The metal tumbled since the seven-year high hit in early March, with most analysts attributing the decline to traders liquidating to raise cash after the carnage that occurred in other markets, with U.S. stock indices going from record highs to bear-market territory.
Now, however, “I think gold is overdue for a bounce,” said Adrian Day, chairman and chief executive officer of Adrian Day Asset Management, offering a view expressed by other Wall Street participants as well.
Still, Day added, much will hinge on future developments. The COVID-19 virus is still spreading, while governments and central bankers are scrambling to come up with measures to limit the economic fallout.
Thirteen market professionals took part in the Wall Street survey. There were nine votes, or 69%, for higher prices next week. No respondents were bearish, although four, or 31%, were neutral or called for sideways prices.
Meanwhile, 1,163 votes were cast in an online Main Street poll. A total of 589 voters, or 51%, looked for gold to rise in the next week. Another 365, or 31%, said lower, while 209, or 18%, were neutral.
In last week’s survey for the trading week now winding down, Main Street remained bullish while Wall Street was split on whether gold would rise or fall. As of 11:14 a.m. EDT, Comex April gold was down by 1.3% for the week so far to $1,497.50 an ounce.
“I am bullish on gold for next week,” said Colin Cieszynski, chief market strategist at SIA Wealth Management. “Gold has been knocked down by the recent rush of capital into USD [U.S. dollar] cash, which has depressed other currencies. I suspect that this could peak over the next couple of weeks if it has not done so already and that the pendulum on USD could start to swing back, easing some of the pressure on gold.”
Jim Wyckoff, senior technical analyst with Kitco, looks for gold to trade higher as buyers become “more confident in many beaten-down markets” with global stock and financial markets appearing to be stabilizing.
Kevin Grady, president of Phoenix Futures and Options LLC, is also upbeat about the metal’s prospects.
“The violent move in gold this week was due to margin selling from hedge funds trying to meet their equity margin calls,” Grady said. “I expect that selling to subside as stocks try to find some footing. The government will be pumping a mass amount of liquidity into the system so as not to cause any credit disruptions. I think the increase in liquidity coupled with this low-interest environment, should give a bid to gold next week.”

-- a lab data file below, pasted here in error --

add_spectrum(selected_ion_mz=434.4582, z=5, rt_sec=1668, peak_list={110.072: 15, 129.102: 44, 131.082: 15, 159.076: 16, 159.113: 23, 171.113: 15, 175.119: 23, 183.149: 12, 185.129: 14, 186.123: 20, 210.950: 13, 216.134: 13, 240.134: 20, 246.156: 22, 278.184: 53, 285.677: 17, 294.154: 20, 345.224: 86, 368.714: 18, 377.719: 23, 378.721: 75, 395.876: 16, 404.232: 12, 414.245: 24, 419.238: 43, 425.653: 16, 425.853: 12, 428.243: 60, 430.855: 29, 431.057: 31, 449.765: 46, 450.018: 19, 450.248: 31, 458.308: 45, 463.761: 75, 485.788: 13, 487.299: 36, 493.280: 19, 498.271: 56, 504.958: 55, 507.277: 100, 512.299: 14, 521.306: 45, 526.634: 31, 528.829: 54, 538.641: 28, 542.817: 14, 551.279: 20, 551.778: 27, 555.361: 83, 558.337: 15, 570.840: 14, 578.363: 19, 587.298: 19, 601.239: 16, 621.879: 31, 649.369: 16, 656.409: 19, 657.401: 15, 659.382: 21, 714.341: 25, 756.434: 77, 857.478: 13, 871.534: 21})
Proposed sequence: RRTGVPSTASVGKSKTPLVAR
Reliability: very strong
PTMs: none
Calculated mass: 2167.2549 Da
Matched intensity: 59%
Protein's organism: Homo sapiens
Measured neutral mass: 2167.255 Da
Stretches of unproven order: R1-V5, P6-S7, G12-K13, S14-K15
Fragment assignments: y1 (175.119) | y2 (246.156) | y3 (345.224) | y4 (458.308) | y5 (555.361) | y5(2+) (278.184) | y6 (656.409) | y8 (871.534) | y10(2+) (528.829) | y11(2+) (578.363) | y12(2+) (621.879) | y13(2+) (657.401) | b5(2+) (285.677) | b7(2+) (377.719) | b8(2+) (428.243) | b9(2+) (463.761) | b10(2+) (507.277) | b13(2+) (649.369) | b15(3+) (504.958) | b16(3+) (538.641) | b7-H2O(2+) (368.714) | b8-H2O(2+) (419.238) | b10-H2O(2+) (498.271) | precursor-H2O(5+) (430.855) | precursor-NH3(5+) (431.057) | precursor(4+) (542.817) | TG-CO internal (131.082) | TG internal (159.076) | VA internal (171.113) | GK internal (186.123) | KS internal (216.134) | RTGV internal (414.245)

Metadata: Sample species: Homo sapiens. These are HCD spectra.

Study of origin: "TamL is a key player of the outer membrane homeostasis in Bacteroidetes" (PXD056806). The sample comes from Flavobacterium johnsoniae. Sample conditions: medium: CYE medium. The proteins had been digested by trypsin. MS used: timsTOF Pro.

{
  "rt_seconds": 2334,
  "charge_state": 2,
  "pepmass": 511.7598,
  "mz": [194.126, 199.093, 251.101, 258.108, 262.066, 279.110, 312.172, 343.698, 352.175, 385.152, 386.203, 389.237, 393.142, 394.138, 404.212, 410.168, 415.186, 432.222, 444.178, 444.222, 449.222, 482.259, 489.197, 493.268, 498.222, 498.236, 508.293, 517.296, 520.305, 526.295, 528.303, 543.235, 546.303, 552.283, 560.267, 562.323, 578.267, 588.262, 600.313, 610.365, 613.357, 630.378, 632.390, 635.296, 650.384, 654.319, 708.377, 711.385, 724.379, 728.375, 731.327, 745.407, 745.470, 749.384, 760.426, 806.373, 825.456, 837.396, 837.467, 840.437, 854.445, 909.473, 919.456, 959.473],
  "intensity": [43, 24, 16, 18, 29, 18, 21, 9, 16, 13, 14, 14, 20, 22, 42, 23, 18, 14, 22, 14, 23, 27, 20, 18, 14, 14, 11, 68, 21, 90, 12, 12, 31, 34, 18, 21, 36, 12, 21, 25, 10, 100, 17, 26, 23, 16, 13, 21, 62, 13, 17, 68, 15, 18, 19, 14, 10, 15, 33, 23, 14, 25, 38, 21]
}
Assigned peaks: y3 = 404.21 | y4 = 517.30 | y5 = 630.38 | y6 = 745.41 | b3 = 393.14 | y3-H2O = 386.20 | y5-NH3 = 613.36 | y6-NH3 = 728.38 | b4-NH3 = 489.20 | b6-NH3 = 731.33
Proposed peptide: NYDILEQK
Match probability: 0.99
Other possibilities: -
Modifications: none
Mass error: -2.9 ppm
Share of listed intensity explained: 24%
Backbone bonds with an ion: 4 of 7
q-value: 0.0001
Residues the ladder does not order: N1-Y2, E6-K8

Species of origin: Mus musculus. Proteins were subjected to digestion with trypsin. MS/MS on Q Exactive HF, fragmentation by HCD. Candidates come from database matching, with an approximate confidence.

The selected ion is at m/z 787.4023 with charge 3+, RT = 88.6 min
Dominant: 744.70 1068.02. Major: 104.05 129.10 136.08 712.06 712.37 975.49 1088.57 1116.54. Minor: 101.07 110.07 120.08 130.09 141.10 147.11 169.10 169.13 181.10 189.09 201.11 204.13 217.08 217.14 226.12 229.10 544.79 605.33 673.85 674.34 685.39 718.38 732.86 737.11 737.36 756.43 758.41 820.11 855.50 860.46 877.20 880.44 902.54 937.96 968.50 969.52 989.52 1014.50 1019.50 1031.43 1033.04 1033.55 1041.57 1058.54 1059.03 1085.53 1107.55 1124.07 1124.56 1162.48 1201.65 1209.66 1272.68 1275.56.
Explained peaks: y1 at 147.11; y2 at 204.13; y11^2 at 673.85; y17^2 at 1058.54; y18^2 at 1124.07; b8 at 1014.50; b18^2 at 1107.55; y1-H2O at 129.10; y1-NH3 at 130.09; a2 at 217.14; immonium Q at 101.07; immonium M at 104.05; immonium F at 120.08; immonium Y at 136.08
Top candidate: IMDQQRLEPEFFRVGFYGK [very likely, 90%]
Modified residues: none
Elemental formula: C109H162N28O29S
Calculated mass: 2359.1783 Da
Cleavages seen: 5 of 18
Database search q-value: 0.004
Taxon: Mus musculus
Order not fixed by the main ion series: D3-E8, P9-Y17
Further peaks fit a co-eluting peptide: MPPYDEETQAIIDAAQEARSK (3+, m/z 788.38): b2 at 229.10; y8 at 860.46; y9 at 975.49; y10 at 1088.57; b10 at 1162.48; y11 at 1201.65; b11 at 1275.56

Bob Haberkorn, senior commodities broker with RJO Futures, looks for the futures market to catch up with the strong demand for coins emerging in the physical market. Previously, he said, the futures sold off due to liquidity needs of traders as markets across the board went into a free fall.
“The market looks like it’s stabilizing after this liquidity crunch,” Haberkorn said. “I think you’ll see it higher next week.”
Richard Baker, editor of the Eureka Miner’s Report, said, “don’t give up on gold” just yet even though the U.S. dollar index hit its highest level in more than three years, putting pressure on commodities like gold.
“However, gold soared relative to key commodities with significant value gains against major currencies and domestic equities too – a very bullish sign,” Baker said in an email. “For example, the gold-to-oil (WTI) ratio touched an alarming 68 barrels per ounce on Wednesday, more than 10 bbl/oz above its prior February 2016 peak. The gold-to-copper ratio scored 718 pounds per ounce the same day, more than 100 lb/oz than peaks seen in the 2008-2009 financial crisis. Gold relative to the S&P 500 regained all value lost after the presidential election and more as stock indexes tumbled.
“Once selling pressure abates, gold in dollars will catch a gear higher followed by embattled silver.”
Meanwhile, Charlie Nedoss, senior market strategist with LaSalle Futures Group, looks for a sideways market. One technical-chart resistance point will be the 200-day moving average that was at $1,515.50 an ounce for April gold, as of the time he spoke.
“That’s going to be a hard nut to crack,” Nedoss said. “There is pretty decent support at $1,470.”
Ole Hansen, head of commodity strategy at Saxo Bank, said that he is neutral on gold in the near term. He commented that while liquidity issues are starting to fade, gold could still struggle to attract buying momentum as volatility remains high.
“We need to see lower volatility for gold to catch a sustained bit,” Hansen said. “Gold is holding up relatively well, but we don’t know if we will see a second wave of selling.”
John Weyer, co-director of commercial hedging with Walsh Trading, called for a mostly sideways market, noting that one headline can have a significant impact on a volatile market lately.
“We’re up today,” he said. “But we’ve seen some days with a range of $50 up and $40 down.”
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